Small Business Fraud, Part 3

In previous blog posts, the risk exposure of fraud to businesses and initial prevention measures were highlighted and discussed. Considering the significant exposures, it is worth an additional explanation and review of the suggested minimal steps to decrease the likelihood of a fraud in your business.

A monthly review of financial statements is always considered best practices for executive management. Tremendous insight is gained from a properly prepared set of managerial financial statements. The highest performing businesses incorporate financial statement reviews into their business planning and decision-making efforts. Specific to fraud prevention, deterrence counts a lot. The mere act of a detailed review and focused questions relating to the monthly financial statements yields a significant barrier to anyone attempting to defraud a business.

More specifically, reporting against a management approved budget is critical. This typically comes in the form of Budget to Actual reporting and follows a consistent pattern within a business. The development of a budget is management’s opportunity to ensure fiscal resources are expended in a way that supports the larger goals and vision of the company. Budgets provide a first line of defense against spending that is not consistent with management’s expectations. When reviewing Budget to Actual spending, it is important for management to note any spending that is +/- 10% of budget. Such variances should always be tied back to a specific business decision and easily noted. Additionally, variances in excess of +/- 10% of an approved budget should require an additional approval processes.

It is also important to review financial statements in conjunction with the accountant’s working papers. Every accountant uses a series of worksheets to prepare a set of financial statements. The working papers/worksheets include items like bank reconciliations and fixed asset schedules. Having the detailed paperwork accessible when reviewing financial statements will allow the reviewer the opportunity to ask specific questions and ensure that a properly formulated monthly close out process has been performed. Implementing the structured use of a monthly closeout checklist and working papers will not only add an additional layer of prevention as it relates to the potential of fraud, but will also contribute to ensuring the accuracy of financial statements.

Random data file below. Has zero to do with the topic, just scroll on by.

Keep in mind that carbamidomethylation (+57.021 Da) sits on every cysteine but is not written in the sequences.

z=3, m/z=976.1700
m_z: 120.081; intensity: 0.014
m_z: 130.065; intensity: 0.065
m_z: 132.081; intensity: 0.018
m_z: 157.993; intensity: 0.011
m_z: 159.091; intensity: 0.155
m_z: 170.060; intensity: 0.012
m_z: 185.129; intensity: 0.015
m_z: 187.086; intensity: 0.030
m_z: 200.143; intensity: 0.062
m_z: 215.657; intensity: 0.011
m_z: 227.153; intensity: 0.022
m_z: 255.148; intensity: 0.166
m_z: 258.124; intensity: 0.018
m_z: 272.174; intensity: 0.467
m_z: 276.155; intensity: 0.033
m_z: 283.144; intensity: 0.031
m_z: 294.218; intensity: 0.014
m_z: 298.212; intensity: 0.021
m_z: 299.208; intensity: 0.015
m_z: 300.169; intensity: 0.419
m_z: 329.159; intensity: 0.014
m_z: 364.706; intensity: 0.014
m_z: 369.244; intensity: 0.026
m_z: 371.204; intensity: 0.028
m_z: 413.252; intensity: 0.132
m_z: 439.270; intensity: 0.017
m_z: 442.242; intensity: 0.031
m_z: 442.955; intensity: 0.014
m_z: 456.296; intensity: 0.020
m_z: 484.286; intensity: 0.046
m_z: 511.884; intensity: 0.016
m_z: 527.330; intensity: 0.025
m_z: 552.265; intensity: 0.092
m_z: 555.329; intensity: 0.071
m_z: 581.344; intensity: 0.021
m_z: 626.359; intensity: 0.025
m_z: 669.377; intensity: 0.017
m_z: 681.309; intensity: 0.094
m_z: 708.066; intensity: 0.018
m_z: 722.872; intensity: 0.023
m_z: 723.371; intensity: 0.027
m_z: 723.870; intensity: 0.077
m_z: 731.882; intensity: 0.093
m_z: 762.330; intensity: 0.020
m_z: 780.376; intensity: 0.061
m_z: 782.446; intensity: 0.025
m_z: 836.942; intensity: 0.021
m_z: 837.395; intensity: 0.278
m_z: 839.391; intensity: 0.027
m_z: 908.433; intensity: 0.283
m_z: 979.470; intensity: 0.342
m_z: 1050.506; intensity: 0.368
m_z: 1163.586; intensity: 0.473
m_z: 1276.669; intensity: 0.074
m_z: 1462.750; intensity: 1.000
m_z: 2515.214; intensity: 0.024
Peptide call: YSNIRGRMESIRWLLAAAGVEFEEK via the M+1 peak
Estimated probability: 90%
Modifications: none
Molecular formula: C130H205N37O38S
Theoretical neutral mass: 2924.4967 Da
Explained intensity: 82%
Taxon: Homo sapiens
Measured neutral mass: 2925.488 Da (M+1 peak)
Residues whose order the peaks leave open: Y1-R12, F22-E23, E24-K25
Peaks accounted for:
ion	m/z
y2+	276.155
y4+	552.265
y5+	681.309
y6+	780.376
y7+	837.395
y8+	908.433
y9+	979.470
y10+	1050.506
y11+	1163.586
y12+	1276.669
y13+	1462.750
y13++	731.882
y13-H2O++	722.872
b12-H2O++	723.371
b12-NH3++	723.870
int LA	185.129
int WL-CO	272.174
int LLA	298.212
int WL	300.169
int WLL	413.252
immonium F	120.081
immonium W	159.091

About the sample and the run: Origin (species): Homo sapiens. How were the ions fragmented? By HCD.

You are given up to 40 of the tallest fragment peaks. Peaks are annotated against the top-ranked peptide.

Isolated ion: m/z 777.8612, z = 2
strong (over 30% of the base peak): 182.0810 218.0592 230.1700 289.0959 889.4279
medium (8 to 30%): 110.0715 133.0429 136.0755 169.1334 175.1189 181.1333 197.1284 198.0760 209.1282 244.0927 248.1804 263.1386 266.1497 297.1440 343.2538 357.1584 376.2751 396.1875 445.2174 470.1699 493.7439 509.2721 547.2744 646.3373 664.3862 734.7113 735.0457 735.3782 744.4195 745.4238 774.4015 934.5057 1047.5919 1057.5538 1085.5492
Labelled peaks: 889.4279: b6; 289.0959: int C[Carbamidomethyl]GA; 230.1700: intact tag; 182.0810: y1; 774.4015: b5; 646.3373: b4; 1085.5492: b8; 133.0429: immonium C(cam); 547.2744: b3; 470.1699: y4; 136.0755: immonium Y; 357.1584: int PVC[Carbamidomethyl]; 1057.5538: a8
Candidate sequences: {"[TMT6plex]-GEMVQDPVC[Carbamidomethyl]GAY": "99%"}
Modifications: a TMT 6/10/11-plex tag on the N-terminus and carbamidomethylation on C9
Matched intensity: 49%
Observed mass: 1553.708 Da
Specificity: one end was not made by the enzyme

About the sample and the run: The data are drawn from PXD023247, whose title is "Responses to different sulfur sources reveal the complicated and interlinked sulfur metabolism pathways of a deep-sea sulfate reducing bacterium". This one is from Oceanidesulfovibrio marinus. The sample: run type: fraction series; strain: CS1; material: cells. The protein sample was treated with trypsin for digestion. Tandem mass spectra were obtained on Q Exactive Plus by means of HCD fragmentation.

It is important to recognize that a majority of financial fraud is accomplished through the use of journal entries. On a periodic basis, it is important for a management team to review and understand what journal entries have been posted to an accounting system and why. It is not a coincidence that one of the first action items any audit team takes in the performance of a formal audit is to review every posted journal entry. Journal entries are, by definition, designed to facilitate the posting of non-cash accounting transactions. For example, the posting of depreciation expense or realized deferred revenues are common uses of journal entries. Therefore, any journal entry posting a cash, bank or credit card account must be closely scrutinized. If payroll is entered into an accounting system as a journal entry, to include posting to a cash/bank account, then monthly payroll reports should be reviewed as well.

Fraud is extremely important for a business to avoid. Outlining clear financial reporting and deterrents within your business can go a long way towards prevention. TGG implements these kinds of policies and procedures within our client’s organizations. For help with implementation or simply to have a fraud assessment performed, call TGG Accounting today.

Written by:
Andrew Ruff
TGG Accounting



Sorry, comments are closed for this post.